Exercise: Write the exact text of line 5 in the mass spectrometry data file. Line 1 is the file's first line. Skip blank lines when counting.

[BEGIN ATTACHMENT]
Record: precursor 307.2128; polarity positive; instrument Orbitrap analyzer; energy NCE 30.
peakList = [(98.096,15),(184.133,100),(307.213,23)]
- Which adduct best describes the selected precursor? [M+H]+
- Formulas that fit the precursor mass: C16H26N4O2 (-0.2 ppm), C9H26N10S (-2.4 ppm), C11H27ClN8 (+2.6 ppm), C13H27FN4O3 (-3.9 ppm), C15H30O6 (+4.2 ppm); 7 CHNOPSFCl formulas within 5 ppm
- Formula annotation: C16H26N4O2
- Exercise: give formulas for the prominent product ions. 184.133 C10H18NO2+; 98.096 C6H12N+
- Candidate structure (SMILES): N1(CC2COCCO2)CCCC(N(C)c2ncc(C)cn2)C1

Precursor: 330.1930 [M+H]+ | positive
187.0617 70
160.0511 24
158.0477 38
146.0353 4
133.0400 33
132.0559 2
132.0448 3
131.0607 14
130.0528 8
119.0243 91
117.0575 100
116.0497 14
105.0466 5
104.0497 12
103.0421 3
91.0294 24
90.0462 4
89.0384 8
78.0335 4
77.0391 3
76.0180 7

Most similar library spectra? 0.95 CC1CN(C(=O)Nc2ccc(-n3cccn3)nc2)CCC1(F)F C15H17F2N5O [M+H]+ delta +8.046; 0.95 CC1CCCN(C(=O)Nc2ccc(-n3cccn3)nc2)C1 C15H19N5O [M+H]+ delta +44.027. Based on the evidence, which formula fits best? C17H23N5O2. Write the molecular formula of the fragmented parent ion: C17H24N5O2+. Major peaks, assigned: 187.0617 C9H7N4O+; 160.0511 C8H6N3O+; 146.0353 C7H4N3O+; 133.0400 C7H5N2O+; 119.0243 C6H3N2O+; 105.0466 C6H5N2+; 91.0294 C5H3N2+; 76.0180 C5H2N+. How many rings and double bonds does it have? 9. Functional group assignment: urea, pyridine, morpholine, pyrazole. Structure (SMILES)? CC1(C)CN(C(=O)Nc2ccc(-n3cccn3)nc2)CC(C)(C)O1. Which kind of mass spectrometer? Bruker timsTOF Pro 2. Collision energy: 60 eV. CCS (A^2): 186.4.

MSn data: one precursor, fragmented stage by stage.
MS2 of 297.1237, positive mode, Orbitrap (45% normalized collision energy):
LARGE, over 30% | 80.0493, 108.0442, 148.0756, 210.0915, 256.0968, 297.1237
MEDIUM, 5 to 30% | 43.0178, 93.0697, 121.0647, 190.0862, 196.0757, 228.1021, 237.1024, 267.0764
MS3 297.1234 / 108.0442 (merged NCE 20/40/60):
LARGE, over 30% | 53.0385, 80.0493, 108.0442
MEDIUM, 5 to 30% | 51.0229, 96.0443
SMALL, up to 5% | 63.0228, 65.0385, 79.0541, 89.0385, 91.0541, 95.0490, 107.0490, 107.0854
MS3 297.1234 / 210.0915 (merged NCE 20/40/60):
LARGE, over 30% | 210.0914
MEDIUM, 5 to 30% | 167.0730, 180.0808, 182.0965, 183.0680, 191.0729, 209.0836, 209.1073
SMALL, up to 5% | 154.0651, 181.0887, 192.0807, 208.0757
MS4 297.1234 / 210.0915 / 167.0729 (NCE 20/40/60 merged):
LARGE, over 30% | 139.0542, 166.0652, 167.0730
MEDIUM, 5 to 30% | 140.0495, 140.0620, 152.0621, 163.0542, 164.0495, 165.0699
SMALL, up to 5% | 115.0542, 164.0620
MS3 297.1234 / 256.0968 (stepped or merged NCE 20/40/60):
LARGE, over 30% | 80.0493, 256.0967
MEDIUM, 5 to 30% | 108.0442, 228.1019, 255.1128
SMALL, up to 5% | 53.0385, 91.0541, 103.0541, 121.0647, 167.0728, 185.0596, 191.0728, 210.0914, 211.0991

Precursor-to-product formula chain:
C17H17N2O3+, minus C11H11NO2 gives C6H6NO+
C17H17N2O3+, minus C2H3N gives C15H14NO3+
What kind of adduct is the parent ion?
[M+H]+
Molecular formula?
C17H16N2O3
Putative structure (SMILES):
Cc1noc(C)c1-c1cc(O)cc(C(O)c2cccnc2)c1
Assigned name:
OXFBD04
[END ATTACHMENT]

- Formula annotation: C16H26N4O2